Tag Archives: rowena crest

New on 500px : As Luck Would Have It by alexnoriega by alexnoriega

Looks best on black.

An image from this spring up on the Rowena Crest. Got some nice color on quickly-changing lenticulars around sunset one evening with TEEDGEPEEDGE and aFein. It had initially looked like we were going to get skunked, but we got lucky with a break in the sky at the right time. Maybe it was this horseshoe formation of balsamroot that brought us that luck?

Utilized a perspective blend to achieve this composition. I normally would have liked to have the tree more prominent in the frame, but I felt this cloud formation needed to be showcased without distractions.

Sorry for reposting if you saw this yesterday, decided not to have multiple images up during the shenanigans.
Check out this workshop Alex Mody and I are offering this September in Olympic National Park (only four spots remaining): http://ift.tt/1nfoq70

I also teach my post-processing workflow online via Skype. If you like the way my images look and would like to learn my techniques, you can find more info here: http://ift.tt/1isThsi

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New on 500px : Rowena Sunrise II by scottsmorra by scottsmorra

The first rays of sunlight shining down over a field of Arrowleaf Balsamroot at Rowena Crest in the Eastern Columbia River Gorge.

This image was recently featured in the Pushing Reality Photography Exhibition at the Columbia Center for the Arts in Hood River, Oregon. This gallery show featured an outstanding collection of images which were created in the Columbia River Gorge in 2013. I sold a matted/framed 12×18″ print of the image during the show, which makes this my first ever sale through a gallery!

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New on 500px : Blooming Storm by razadurrani by razadurrani

I woke up to a rainy morning near the Columbia River Gorge in Oregon with Alex Noriega and Michael Bollino. Obviously my camera batteries died and it started to rain but Alex was kind and generous to let me use his Nikon to get this shot.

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New on 500px : Throw Caution to the Wind by TjThorne by TjThorne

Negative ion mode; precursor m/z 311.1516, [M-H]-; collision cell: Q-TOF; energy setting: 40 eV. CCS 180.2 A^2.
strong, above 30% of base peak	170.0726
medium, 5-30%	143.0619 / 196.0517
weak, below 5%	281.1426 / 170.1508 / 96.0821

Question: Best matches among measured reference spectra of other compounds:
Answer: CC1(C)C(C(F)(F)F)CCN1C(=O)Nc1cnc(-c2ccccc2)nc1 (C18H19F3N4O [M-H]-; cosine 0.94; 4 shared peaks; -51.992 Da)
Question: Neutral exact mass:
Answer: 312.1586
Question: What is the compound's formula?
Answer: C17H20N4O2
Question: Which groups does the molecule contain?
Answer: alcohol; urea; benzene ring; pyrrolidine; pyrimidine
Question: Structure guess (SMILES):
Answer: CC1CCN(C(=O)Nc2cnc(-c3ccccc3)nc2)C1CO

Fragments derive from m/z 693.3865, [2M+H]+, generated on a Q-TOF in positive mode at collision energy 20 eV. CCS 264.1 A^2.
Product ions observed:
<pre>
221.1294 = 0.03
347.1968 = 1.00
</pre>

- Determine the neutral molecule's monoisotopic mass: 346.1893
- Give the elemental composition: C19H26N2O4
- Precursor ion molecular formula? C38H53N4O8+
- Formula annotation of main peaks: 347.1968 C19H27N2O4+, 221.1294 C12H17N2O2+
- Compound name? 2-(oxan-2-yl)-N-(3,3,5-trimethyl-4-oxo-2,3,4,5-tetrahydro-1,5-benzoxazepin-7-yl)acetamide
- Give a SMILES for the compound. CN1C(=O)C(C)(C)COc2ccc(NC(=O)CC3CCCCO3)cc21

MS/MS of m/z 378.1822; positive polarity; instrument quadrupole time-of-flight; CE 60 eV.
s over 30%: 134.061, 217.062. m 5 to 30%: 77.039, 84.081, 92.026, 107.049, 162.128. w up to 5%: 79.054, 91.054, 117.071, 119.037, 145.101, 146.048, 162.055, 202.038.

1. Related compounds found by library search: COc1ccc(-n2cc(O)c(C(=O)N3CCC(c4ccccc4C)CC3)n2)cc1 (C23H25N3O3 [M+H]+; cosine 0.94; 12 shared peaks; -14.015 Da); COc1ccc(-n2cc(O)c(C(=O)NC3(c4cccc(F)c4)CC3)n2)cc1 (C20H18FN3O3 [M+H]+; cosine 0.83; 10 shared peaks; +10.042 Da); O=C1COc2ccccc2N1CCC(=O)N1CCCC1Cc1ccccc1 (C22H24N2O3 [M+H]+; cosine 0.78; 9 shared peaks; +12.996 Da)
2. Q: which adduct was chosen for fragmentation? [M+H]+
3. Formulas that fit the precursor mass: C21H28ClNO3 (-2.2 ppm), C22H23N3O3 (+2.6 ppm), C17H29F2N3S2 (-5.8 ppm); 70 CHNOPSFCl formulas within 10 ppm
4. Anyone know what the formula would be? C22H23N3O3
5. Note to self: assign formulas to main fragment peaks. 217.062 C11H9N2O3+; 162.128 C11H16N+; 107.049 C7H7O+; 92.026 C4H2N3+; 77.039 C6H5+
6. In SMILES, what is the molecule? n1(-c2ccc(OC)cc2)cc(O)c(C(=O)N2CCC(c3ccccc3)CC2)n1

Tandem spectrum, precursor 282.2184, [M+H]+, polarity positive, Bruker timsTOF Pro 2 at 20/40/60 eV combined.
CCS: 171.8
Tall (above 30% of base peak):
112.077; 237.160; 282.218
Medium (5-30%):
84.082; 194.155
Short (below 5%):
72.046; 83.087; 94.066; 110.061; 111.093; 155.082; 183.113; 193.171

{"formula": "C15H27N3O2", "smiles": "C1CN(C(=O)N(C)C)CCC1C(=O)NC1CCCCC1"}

http://ift.tt/1cRHAV1 http://ift.tt/1cRHCfO It looks best on black. Click the photo to make that happen. This is from a spur of the moment hookup with brotogs Aaron Feinberg and Alex ‘aNorg’ Noriega out in the Eastern Gorge. On this day the weather was pretty crazy. My girlfriend and I were out in the gorge gathering nettle when Aaron texted me telling me he was heading to Rowena. When looking at weather forecasts earlier in the day I had resigned myself to NOT shooting. However, I had my gear with me.. so I went. I enticed Alex to head out with cell phone shots of the crazy weather happening around us and we all met on Rowena Plateau. There was such dynamic weather going on. While in the gorge we got absolutely dumped on, hailed on, and basked in glorious sunlight off and on while driving around on Larch Mountain. There were lots of clouds coming off/rolling over the hills and moving through the gorge proper with additional sudden downpours, hail, sun, and wind. Upon passing Hood River the weather opened up a bit and the sun shined a bit more… but behind to the west it was armageddon in the gorge. We had some virga/rainbow happening off and on to the east over The Dalles with crepuscular rays, downpours, and clouds to the west. At times I was confident that we would get something epic, and at other times I was questioning why I was getting completely soaked in a downpour. We had some clouds breaking to the west during sunset while lenticular clouds spun off of Mount Hood to the south. As the sun started to set it cast light on the lenticulars.. so we changed our approach and started shooting to the south. I was caught farther west at our location with no trees to use as a foreground or compositional element. Furthermore, all the trees are windswept to the east (to the left in this photo) which didn’t provide enough visual interest to counter the cloud movement. I found this patch of balsam which mirrored the clouds, snapped a few frames, and moved on. I wasn’t too confident in my shots from the night. I was just going with the flow and firing away rather than taking my normally calculated approach. It’s also easy to feel that lack of confidence when you’re shooting with such great and talented photographers. After the shoot we headed to Hood River for dinner, drinks, and conversation. There’s a photographic philosophy that was coined by Arthur Fellig back in the 40’s: “f/8 and be there.” Meaning.. that in order to get his shots in acceptable focus without fussing he would set his aperture to f/8 and then ‘BE THERE’.. as in position himself in the moment. Since that time the saying has resounded in the hearts and minds of photographers of all kinds. It’s one of the first sayings you hear as a photographer. Fellow photographer/brotog Jeff Swanson amended the saying: “f/it and be there”.. and I have to say.. that saying has inspired me to take these moments for what they are. Stop fussing about the weather forecast. Stop hemming and hawing ‘should I go, should I not go?’. Stop making excuses.. and start living. Life is fleeting, so “f/it and be there”. Even if you don’t get the shot you’ll be left with standing in a beautiful place with good friends.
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